Moment of Truth, the ludicrously hyped Fox reality series where contestants answer intrusive questions for a shot at $500,000, is back for its second "shocking" season, and just like its first "shocking" season (which only ended a couple months ago), the new one delivers about as much voltage as a flat can of Coke. A married woman admits she's cheated on her husband? That revelation wouldn't even earn her a spot in Jerry Springer's studio audience. A man has gambling debts he hid from his wife? Until that man actually bets and loses his wife in a poker game, Dr. Phil is not interested.
If the disclosures that occur on Moment of Truth aren't that alarming, however, the show does have one intriguing aspect: Contestants routinely opt out of the game after reaching the $100,000 mark. In doing so, they're essentially acknowledging that their secrets are worth more than the additional $400,000 that is theirs for the taking, simply for answering a few more questions accurately. In an age where people expose every last detail about themselves for no payoff save a few extra MySpace readers, this aspect of the game is genuinely shocking. At least a handful of people in America still value privacy.
Meanwhile, a British company has developed a camera that can see through clothes at 80 feet. Lawmakers in Bethlehem, Pennsylvania are contemplating a measure that will make it mandatory for certain businesses to operate security cameras on their premises around the clock. Soon, our surveillance tools will be more omniscient than God, but will they be as forgiving? On Moment of Truth, the contestants aren't spies or terrorists or serial killers—they're waiters and hair salon assistants and housewives. They think of themselves as decent people. "On a daily basis, would you say you try to be honest with everyone you meet?" host Mark Walberg asks a contestant, during a friendly moment of good-cop banter before the formal interrogation begins.
"I do," the woman replies. "I'm a big believer in honesty."
"Question two," Walberg continues, his voice sharpening to signify his shift into bad-cop mode. "Have you ever told a credit card company that a charge was not yours, when in fact you knew it was?"
"Um, yes, I have," the woman answers sheepishly.
Every episode follows the same downward trajectory. The boyishly handsome former NFL quarterback? The pleasant-looking New York housewife? Within minutes, they all look like creeps—selfish, deceitful, hypocritical, morally deficient. They touch clients inappropriately. They hit strangers' cars and don't leave a note. They snoop through the desks of their co-workers. They're happy when their siblings experience misfortune.
Most of us have committed similar indiscretions, of course—but there's only so many people Mark Walberg can fit into his schedule. Lucky for us, that's how justice works in a general. As a culture, we're not very good at detecting wrongdoing, or meting out punishment when we do. Such inefficiencies gives us the freedom to break speed limits, overestimate tax write-offs, and steal grapes from the supermarket, and it also gives us the freedom to conceive of ourselves as generally decent sorts. Our forgetfulness helps too. Sure, we may pick our nose from time to time, or drive with our children sitting on our laps when they should be in a carseat, or outsource our pleasure fulfillment to paid professionals. But we don't dwell. We forget these lesser moments, and since there's no easily accessible public record of them, who's to know? Bad people? Not us. In fact, 95% of the time, we're big believers in honesty.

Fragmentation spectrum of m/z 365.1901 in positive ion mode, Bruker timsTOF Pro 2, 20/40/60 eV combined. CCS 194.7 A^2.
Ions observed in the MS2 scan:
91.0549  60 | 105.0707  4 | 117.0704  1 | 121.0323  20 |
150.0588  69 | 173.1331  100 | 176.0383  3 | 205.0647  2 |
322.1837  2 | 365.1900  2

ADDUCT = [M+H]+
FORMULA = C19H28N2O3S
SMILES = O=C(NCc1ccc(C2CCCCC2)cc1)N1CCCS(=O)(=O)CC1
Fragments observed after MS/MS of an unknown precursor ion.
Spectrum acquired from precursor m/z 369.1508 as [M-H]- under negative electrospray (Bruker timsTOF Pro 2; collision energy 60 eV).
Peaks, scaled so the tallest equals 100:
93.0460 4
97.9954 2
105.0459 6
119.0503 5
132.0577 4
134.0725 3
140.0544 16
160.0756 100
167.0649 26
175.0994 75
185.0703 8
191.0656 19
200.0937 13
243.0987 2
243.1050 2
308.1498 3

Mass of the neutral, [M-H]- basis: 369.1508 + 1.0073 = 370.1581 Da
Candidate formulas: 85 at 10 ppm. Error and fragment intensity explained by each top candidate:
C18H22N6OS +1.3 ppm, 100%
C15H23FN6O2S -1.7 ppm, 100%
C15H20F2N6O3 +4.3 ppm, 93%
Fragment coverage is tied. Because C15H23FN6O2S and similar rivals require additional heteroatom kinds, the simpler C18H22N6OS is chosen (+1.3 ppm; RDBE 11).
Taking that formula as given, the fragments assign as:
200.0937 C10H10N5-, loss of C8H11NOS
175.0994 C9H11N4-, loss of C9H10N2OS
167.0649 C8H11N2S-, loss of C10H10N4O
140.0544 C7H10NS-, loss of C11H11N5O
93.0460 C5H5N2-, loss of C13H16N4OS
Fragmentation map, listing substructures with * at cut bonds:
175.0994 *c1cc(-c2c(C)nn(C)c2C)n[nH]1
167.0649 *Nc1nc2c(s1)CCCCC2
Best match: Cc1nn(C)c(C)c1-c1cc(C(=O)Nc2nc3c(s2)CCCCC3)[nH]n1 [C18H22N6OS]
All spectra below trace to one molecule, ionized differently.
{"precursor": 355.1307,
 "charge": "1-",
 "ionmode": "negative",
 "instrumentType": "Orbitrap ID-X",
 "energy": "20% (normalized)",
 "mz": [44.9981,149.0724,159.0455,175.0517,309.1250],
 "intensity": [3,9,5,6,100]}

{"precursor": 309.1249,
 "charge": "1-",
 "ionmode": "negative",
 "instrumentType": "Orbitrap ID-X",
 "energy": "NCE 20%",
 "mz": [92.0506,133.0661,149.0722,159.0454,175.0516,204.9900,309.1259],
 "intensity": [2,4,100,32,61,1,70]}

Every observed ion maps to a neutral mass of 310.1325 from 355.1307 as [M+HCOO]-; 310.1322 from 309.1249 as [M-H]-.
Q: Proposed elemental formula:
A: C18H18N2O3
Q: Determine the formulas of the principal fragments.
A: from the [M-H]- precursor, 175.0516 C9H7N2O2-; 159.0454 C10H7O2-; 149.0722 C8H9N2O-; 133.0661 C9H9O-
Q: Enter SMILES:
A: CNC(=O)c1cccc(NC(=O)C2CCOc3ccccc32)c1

Alas, the days of flying under the radar are coming to an end. Unless we're doing something wrong, we're told, the kind of pandemic surveillance that is just around the corner poses no threat to us—and yet look at how our most closely monitored celebrities are responding to such pressures. There's a chance, no doubt, that Britney and Lindsay are members of a terrorist cell in league with Al Qaeda, and the strain of potential exposure is what's making them so crazy. Or maybe it's just that a bottle of booze and a fistful of tranquilizers is a perfectly reasonable way to address the fact that every public moment of your life—and thus every little slip-up you make, not to mention the really spectacular ones—is going to get recorded, publicized, analyzed.
To his great credit, President Bush endures similar scrutiny, and yet he never forgets to wear his pants in public. But not everyone's made of such strong stuff. On the most talked-about episode of Moment of Truth, after a contestant already confessed to cheating on her husband and admitted that she was in love with another man on the day she got married, she was asked if she thought she was a good person. "Honestly, I think I am a good person," she replied, with apparent conviction, but the show's talking polygraph quickly set her straight: "That answer is false."
At first, the woman's mouth opened into a tiny circle of disbelief, then she attempted to make a case for herself. "I think that I have become a better person," she tried, but Walberg wasn't buying it. The machine said she was lying, he carefully explained. "Your truth is that you don't think you're a good person at all," he concluded, with all the moral authority that accrues from having presided over shows like 101 Biggest Celebrities Oops and Temptation Island.
And how, really, could she rebut that? In approximately five minutes, she'd admitted that her marriage was a farce, that she'd stolen money from a past employer, that she'd sooner give food to a stray dog than a homeless person. All she could do was nod in agreement. She was a bad person. The evidence was there. In the coming years, as we perfect our abilities to capture and catalog every misdeed we commit, it's a conclusion we're all likely to reach.
Contributing Editor Greg Beato is a writer living in San Francisco. Read his reason archive here.